Sunday, December 16, 2018
Project AngelFaces: A Local Harvest of Hope
When you think about gardens, you don’t typically think of the desert. However, in the suburbs of Las Vegas, there’s an organization that is not only building a system of active gardens throughout the city but creating opportunities and sustainable employment options for those most vulnerable.
Rhonda Killough is the director and founder of Project AngelFaces, a program designed to work toward the prevention of hunger, diabetes and waste by creating more sustainability in one fluid system of support programs. After overcoming physical trauma from a motorcycle accident in 2002, Killough found therapeutic healing in herbal and organic practices. Eventually, she began her first garden upon the suggestion of her occupational therapist. What were just nine productive citrus trees on her neighbor’s unoccupied property in 2005 started the first harvests for what would become Project AngelFaces. “No pun intended — it happened organically,” remarks Killough.
Locally, Killough found that Las Vegas is one of the most wasteful cities in the world, and saw patterns of diabetes in some of its more poverty-stricken communities. East Valley Family Services was the first organization she began working with on a local level who provide for those with fewer resources, specifically targeting seniors and at-risk families with children. Through existing social services, they aim to shift the abundance of waste and bring produce to those who don’t have access to organic, healthy resources.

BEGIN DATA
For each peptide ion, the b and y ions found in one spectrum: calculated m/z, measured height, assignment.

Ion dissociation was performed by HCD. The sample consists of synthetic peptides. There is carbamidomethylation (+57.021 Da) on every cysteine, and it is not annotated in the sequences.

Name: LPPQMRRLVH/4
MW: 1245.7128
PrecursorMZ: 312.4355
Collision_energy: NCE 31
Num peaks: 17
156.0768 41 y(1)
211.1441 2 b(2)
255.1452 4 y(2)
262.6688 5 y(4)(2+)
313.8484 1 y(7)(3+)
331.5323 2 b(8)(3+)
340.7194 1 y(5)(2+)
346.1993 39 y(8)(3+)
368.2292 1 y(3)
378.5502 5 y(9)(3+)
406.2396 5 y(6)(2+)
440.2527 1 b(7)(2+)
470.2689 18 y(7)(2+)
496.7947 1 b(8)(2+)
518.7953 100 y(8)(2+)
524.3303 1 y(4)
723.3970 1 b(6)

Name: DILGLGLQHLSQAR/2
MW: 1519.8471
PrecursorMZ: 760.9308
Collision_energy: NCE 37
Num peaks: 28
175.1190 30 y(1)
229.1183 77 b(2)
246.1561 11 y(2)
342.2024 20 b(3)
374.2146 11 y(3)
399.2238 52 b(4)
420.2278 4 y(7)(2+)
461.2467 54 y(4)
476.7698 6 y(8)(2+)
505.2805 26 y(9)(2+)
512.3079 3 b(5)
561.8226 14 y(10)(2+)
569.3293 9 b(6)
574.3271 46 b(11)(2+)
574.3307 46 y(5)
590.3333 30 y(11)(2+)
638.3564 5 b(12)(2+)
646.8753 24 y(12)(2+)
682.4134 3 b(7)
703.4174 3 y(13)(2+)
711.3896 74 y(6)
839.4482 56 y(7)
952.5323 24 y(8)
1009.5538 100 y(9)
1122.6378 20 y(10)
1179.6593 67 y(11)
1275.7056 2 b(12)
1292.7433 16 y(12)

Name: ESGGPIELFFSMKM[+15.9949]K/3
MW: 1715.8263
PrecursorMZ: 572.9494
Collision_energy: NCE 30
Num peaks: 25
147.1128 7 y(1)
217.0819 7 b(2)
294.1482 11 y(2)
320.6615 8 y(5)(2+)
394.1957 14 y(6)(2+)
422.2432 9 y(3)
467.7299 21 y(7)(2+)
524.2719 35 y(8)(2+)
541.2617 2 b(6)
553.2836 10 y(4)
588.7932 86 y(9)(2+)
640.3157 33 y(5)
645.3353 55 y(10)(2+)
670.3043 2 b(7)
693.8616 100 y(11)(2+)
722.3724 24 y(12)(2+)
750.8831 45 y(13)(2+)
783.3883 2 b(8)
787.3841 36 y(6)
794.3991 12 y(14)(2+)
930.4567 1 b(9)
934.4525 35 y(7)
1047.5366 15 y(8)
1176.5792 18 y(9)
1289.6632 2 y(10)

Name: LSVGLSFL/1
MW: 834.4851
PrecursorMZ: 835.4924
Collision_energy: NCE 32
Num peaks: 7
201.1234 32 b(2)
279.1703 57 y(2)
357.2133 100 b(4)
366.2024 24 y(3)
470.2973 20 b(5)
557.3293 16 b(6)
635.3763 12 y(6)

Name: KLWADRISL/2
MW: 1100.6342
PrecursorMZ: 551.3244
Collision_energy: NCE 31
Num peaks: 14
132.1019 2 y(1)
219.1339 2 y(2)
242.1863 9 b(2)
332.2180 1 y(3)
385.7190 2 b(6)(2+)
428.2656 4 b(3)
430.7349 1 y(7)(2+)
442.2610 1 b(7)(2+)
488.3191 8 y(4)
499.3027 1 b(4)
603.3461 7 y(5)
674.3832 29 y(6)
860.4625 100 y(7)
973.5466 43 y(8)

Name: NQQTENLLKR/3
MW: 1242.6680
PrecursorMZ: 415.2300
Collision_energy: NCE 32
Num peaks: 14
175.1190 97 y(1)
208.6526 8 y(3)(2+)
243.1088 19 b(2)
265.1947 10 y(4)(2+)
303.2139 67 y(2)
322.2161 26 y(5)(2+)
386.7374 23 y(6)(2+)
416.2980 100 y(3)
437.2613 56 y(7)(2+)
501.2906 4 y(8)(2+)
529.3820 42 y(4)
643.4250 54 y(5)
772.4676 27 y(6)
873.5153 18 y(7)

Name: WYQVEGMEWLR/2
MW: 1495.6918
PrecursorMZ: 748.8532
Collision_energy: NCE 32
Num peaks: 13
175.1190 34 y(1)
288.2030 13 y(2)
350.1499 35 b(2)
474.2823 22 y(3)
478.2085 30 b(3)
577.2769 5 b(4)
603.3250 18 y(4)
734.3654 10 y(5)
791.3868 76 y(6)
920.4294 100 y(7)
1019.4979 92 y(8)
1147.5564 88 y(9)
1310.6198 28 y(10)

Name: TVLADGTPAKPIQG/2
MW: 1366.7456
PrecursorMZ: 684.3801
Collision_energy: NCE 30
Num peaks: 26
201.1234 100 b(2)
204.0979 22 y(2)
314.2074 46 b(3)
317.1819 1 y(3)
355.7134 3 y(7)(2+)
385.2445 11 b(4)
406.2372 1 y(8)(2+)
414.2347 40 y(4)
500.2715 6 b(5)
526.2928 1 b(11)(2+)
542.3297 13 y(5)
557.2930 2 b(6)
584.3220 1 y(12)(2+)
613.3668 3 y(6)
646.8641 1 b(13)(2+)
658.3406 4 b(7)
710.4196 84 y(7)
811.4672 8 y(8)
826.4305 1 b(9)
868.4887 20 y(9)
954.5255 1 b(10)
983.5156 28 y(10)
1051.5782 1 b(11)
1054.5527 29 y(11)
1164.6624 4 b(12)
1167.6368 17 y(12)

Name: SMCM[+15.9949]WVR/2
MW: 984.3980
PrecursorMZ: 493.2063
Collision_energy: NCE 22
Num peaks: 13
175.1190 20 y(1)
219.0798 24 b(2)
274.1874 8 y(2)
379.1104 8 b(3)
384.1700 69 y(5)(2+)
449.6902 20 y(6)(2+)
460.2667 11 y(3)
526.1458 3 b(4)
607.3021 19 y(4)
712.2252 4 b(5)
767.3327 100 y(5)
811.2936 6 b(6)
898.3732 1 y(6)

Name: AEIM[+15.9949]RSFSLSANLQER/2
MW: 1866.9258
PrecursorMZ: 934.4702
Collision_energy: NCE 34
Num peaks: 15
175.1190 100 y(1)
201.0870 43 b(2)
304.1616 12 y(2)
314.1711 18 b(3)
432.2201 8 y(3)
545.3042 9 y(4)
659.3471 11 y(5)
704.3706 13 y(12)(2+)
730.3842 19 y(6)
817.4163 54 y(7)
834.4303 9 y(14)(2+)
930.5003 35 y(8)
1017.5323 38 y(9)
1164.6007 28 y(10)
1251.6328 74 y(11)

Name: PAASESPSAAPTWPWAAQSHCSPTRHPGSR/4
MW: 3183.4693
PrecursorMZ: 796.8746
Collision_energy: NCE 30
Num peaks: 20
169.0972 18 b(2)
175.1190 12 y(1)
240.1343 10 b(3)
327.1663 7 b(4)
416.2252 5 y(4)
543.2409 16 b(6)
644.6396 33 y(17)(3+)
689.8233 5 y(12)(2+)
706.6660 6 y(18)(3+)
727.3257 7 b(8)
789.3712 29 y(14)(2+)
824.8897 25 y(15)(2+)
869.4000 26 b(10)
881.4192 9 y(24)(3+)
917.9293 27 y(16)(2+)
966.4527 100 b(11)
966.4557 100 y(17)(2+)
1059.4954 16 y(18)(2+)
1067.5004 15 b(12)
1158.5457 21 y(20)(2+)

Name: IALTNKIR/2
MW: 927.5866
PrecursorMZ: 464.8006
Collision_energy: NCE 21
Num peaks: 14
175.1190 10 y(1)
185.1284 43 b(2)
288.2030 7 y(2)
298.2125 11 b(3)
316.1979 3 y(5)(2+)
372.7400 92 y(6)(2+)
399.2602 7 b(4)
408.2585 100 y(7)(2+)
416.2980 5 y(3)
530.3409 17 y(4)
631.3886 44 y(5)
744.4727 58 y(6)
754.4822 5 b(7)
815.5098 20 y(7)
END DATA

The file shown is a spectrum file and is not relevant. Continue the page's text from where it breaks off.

“Built out of repurposed materials and run by volunteers, these raised gardens bring fallow land to life with crops such as beans, carrots, peas, bok choy and other sustainable, organic foods.”
“Education in sustainability and consuming fresh, whole foods is key,” says Killough, who now has 12 functional gardens built and five in operation throughout southern Nevada. So-called community support gardens are sustained through public and private agencies and other non-profits. Built out of repurposed materials and run by volunteers, these raised gardens bring fallow land to life with crops such as beans, carrots, peas, bok choy and other sustainable, organic foods.
Project AngelFaces also works with groups like the Empower Us employment agency to teach organic gardening from seed to plate and create employment options for those most vulnerable, including developmentally disabled adults. Now, Killough looks to partner with cannabis industry leaders to provide job placement and sponsor training programs for developmentally disabled adults and veterans with injuries sustained while in the service, as well as those suffering from PTSD.
Killough’s goal is to create easy access to sustainable living practices and to lower our carbon footprint; a blueprint for a springboard of hope, if you will, by building an infrastructure of inclusiveness. “By using plants, we are taking health into our own hands, fostering independence and empowerment,” Killough tells me. “Reach out to us if you see fruit trees going to waste. We are organizing harvesting parties every day.”